Worship Tools 10.24.12

October 24, 2012


Why New Churches Should Sing Old Songs by Stephen Miller

10 Worship Leading Myths from Jamie Brown at Worthily Magnify

Ouch! – From Worship Connect  – “Last week, Geoff wrote:

‘… when I look at the advertising for worship leader positions in the nation’s churches I am distressed to see how many are asking for a video clip along with a CV or resume. …  Really, why do they want to see me or any other candidate leading a song before they consider whether I might lead their congregation in worship?’

Ouch. Guilty, as charged. Well, sort of…” Read More

Songs and Charts

Visit IGNITECHARTS.coma service created by songwriters specializing in taking your songs and turning them into professional lead sheets, choir sheet music, or simple guitar charts.

Vineyard Worship Podcast- What Can I Bring – “ we sit down to talk with Vineyard worship leader Anabeth Morgan about the Jeremy Riddle song ‘What Can I Bring.’ A live version of the song, led by Anabeth, is featured on the Vineyard Worship album, ‘I Love Your Presence- Live From Phoenix.’ ”  To download the audio from this podcast, click here.   To download a chord chart for “What Can I Bring,” click here.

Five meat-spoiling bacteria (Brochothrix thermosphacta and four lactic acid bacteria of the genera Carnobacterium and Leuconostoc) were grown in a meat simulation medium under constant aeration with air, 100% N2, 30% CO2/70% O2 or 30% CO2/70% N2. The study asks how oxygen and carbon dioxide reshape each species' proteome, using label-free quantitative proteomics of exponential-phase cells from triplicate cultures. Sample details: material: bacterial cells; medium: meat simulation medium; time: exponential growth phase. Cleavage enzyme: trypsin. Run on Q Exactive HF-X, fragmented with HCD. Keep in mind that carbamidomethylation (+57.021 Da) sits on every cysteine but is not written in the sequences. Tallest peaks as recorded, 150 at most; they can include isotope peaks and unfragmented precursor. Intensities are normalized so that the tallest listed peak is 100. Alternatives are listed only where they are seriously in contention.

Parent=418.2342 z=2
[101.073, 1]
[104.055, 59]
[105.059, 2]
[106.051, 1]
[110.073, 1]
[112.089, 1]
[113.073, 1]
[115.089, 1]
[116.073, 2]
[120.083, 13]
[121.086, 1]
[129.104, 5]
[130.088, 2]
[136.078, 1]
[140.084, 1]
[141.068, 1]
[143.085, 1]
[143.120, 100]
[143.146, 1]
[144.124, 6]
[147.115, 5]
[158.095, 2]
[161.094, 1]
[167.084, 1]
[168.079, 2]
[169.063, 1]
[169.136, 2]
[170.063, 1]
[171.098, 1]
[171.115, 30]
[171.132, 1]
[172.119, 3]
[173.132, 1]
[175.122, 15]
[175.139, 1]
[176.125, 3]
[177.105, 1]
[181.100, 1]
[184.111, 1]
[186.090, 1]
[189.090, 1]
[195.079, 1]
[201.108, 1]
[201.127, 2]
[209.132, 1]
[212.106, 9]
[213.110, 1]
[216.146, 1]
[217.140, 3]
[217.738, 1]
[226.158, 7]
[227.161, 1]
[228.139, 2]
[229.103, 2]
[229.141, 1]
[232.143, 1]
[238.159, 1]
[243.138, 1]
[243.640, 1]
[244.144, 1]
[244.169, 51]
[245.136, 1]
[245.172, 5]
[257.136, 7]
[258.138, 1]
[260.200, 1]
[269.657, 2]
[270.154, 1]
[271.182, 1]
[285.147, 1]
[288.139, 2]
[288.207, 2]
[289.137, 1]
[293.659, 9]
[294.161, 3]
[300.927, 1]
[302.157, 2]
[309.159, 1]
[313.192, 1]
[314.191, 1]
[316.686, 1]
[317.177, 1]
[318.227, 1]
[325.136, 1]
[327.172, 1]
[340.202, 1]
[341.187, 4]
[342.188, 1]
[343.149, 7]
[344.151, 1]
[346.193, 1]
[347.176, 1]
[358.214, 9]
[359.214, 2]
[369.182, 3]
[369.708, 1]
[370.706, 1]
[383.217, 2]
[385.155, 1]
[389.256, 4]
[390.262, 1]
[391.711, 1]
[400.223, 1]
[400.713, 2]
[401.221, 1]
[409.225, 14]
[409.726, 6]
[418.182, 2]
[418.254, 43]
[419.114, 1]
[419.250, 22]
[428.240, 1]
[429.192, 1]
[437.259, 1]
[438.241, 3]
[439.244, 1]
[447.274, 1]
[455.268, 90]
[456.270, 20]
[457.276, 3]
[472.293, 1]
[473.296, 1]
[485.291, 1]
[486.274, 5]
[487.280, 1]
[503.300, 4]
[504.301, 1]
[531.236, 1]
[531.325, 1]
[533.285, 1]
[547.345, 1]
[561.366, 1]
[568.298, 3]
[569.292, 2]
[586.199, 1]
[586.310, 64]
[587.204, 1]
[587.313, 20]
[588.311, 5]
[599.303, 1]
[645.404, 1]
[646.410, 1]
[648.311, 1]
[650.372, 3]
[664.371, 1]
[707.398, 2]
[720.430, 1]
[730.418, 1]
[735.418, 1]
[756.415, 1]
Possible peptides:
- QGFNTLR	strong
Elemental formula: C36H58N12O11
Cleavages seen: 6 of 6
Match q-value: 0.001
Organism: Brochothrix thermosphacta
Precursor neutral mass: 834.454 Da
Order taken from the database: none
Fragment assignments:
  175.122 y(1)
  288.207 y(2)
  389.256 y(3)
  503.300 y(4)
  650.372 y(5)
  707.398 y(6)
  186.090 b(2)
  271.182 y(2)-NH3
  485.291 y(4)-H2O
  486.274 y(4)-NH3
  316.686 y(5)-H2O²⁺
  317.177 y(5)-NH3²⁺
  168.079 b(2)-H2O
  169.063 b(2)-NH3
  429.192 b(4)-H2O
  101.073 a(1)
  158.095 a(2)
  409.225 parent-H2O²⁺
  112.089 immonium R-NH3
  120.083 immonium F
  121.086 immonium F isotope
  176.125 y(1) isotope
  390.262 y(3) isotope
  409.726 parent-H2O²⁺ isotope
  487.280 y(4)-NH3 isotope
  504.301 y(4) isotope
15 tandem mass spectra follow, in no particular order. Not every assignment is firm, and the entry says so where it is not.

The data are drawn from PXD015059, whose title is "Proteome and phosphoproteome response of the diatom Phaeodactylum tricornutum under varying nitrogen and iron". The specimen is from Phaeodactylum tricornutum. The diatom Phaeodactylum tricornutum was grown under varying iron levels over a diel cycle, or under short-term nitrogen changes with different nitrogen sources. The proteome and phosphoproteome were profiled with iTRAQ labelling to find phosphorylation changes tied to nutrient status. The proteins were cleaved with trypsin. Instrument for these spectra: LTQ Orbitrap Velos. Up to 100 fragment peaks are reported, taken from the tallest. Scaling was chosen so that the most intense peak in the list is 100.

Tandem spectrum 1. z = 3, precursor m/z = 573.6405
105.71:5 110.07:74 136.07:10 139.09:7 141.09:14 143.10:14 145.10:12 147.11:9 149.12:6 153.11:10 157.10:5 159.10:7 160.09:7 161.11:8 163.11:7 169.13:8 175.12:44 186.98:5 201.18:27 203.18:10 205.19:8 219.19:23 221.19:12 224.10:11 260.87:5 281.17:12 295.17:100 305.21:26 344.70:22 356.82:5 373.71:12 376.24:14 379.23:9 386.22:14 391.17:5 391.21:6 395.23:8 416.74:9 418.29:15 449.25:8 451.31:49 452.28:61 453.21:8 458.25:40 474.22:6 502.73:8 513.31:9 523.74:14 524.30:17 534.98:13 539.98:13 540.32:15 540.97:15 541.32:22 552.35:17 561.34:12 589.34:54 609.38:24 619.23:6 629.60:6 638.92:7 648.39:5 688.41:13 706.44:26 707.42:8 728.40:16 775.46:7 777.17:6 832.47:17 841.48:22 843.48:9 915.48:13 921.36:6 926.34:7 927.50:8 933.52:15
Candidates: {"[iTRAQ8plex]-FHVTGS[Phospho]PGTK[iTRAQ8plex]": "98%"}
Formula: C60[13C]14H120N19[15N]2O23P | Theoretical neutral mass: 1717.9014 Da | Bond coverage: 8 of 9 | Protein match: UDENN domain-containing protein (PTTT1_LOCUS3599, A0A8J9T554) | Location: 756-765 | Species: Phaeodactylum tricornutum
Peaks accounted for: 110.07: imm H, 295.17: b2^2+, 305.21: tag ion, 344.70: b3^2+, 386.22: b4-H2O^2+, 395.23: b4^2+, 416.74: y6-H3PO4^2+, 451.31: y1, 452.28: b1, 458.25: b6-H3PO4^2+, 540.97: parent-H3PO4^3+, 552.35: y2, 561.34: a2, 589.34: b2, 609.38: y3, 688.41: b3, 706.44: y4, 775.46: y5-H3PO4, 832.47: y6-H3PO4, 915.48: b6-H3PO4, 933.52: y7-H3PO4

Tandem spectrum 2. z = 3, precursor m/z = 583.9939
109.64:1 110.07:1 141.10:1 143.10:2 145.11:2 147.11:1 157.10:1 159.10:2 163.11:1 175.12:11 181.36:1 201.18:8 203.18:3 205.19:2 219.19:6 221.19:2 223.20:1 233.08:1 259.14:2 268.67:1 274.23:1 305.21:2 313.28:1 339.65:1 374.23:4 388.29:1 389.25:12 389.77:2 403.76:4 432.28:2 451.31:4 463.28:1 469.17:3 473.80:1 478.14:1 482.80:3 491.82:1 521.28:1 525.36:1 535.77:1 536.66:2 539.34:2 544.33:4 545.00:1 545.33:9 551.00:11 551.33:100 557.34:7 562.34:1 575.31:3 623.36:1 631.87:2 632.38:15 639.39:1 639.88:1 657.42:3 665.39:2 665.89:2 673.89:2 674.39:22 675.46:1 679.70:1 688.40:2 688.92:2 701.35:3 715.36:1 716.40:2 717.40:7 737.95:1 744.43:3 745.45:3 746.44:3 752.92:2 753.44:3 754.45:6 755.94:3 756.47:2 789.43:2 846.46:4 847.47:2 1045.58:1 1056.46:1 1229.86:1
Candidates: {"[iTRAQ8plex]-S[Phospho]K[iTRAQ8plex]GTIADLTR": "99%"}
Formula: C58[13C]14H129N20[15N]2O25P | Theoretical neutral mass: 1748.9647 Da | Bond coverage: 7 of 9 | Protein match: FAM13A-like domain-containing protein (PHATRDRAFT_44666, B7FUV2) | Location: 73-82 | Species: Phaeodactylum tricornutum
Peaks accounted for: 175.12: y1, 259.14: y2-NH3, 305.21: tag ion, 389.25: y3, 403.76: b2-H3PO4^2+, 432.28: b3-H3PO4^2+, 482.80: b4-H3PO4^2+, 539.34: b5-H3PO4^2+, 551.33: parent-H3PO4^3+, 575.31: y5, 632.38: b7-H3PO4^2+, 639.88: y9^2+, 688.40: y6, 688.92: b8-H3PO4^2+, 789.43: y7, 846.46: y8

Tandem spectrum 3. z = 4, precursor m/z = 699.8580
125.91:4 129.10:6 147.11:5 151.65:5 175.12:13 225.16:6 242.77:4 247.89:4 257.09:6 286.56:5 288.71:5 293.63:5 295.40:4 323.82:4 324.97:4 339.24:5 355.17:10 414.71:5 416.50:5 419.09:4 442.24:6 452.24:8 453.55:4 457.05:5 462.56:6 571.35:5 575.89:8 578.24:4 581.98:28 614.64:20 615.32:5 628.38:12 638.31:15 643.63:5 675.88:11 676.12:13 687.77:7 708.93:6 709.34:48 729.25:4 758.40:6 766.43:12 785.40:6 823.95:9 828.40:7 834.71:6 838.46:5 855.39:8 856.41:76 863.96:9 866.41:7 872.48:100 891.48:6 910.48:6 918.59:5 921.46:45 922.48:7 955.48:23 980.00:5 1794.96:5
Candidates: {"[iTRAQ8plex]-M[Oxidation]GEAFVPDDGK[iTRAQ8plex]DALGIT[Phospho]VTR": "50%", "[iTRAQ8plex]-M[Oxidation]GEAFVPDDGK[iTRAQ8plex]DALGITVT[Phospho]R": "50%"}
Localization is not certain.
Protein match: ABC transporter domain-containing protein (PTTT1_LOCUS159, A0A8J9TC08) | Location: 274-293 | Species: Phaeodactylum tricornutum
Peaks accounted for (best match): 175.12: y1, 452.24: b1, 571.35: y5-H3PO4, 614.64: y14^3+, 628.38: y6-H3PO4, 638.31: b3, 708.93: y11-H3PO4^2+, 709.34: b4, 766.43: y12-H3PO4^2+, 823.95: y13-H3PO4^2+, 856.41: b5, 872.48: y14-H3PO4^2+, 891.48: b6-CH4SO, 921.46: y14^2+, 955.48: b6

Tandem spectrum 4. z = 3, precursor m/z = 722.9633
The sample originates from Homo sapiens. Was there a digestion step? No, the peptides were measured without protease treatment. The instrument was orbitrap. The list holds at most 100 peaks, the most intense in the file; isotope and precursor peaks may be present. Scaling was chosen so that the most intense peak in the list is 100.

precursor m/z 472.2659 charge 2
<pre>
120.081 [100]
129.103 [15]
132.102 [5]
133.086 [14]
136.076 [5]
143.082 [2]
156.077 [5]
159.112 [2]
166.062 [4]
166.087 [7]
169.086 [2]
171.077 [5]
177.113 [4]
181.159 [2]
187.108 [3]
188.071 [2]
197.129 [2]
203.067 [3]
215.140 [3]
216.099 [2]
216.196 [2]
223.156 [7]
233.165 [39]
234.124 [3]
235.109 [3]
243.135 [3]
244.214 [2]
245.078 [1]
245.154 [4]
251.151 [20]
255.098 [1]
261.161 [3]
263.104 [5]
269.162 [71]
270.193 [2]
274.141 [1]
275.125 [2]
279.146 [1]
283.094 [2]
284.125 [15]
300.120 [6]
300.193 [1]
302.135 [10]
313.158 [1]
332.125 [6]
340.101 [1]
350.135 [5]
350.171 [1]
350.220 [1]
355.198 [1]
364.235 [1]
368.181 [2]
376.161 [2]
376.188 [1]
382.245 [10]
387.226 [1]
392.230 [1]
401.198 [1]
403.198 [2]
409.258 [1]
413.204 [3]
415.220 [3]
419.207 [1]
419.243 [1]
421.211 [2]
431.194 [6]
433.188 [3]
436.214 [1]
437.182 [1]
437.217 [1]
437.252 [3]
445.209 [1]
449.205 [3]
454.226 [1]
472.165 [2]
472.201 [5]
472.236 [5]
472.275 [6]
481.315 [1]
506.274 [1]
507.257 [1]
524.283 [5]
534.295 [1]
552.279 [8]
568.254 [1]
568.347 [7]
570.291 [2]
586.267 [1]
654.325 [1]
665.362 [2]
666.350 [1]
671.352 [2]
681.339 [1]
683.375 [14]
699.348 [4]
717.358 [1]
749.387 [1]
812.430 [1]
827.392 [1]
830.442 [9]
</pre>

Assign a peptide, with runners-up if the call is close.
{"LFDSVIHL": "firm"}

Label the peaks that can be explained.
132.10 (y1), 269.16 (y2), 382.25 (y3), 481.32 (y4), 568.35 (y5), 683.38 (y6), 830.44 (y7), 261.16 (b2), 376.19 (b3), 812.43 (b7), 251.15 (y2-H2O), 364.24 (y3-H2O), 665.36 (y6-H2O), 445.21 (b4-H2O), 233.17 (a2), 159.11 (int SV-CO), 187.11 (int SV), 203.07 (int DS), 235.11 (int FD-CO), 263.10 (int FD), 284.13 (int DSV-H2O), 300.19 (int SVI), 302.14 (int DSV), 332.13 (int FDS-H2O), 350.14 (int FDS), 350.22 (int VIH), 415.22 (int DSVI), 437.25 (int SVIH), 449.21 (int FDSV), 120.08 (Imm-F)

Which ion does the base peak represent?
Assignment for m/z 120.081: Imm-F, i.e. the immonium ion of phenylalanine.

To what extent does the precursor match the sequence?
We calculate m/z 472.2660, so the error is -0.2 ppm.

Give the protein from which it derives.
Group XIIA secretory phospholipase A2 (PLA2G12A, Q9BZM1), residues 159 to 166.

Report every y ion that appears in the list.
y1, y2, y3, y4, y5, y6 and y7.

Check out this beautiful hymn: Spirit, Keep Me Near the Cross by Stephen Miller . 

Worship Leading

Leading Worship with No Muscians? by 

Worship Team:


Vocal Skills Seminar for Singers: Breathing, Posture and Warm-ups – a free one hour video seminar from Musicademy’s Nicki Rodgers


A Guide to Guitar Effects Pedals for Beginners by Andy@Musicademy

Worship Design

Worship Lighting Colors – from @visualworshiper

“Color in worship lighting is one of the most over-looked and misunderstood visual worship elements.  I literally cringe when I see 17 different colors in a room during worship.  Just like each instrument has a part to play and has a specific tone, and just how every word of the song or prayer or sermon is chosen because it has a specific meaning, COLORS have their own meaning in worship, and we would be wise to be aware of what each one means”

Six Principles of Worship Design (Part One) by Mark Aaron Humphrey